Illinois grain shipper files for bankruptcy

Trans Coastal Supply Co. sought Chapter 11 bankruptcy protection from creditors late Thursday, blaming losses and broken sales contracts after China began rejecting corn shipments in late 2013 when officials detected a genetically engineered strain that Beijing had not approved.

Trans Coastal's filing in the U.S. Bankruptcy Court for the Central District of Illinois shows how disputes over Syngenta's Viptera corn continue to reverberate in the U.S. Farm Belt. Grain companies and farmers have blamed Syngenta for hundreds of millions of dollars in losses because of rejected shipments and declines in the market price for corn that they say resulted from the episodes.

Syngenta began selling Viptera in the U.S., Argentina and Brazil in 2011, with those governments' approval, but China didn't approve the strain until late last year. More than 180 separate lawsuits have been filed against Syngenta in the matter.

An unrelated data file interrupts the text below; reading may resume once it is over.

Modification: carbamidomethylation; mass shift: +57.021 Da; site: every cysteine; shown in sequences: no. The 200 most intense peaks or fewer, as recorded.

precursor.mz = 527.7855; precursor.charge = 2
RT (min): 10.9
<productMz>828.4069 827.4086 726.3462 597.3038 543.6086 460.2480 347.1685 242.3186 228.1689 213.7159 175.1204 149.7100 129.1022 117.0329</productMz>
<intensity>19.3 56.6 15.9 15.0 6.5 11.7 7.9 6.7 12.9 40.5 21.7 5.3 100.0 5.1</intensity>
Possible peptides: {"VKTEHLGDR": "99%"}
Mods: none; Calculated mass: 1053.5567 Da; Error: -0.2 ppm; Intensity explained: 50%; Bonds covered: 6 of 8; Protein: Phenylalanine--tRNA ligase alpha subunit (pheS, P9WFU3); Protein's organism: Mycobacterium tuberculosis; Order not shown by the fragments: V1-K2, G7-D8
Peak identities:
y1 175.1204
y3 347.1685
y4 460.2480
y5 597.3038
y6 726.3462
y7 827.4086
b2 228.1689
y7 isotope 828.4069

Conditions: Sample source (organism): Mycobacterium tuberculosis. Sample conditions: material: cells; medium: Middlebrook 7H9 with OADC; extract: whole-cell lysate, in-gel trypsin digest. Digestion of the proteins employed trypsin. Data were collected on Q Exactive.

Pamela Moses, Trans Coastal's president, told employees and customers in a letter Thursday that the company "had been led to believe" that the Syngenta strain was soon to be approved for import into China and that until then it wouldn't turn up in shipping channels. Trans Coastal ships corn, soybeans and other commodities to ports across Asia, including China.

"Neither of these things turned out to be true," Moses said. "The predictable result was a downward spiral that included abandoned cargos, rejected documents, rejected cargos, devaluation of markets, and defaulted sales contracts by customers uncertain of their ability to accept delivery, which, combined with our losses resulting from the opposite purchase contracts have debilitated our company."

Trans Coastal hopes to restructure in bankruptcy court, and the company's lawsuit against Syngenta will continue, said Jayne Conroy, a lawyer with Simmons Hanly Conroy LLC which is representing Trans Coastal in the lawsuit.

Trans Coastal and Cargill sued Syngenta over rejected corn shipments in September. Archer Daniels Midland filed suit two months later.

Syngenta in June sought to dismiss the lawsuits, which have been consolidated in a U.S. District Court in Kansas, saying it shouldn't be held liable for the losses. Plaintiffs in the case on Monday filed a motion opposing any dismissal, and a ruling on Syngenta's dismissal request is expected by early September, according to Conroy.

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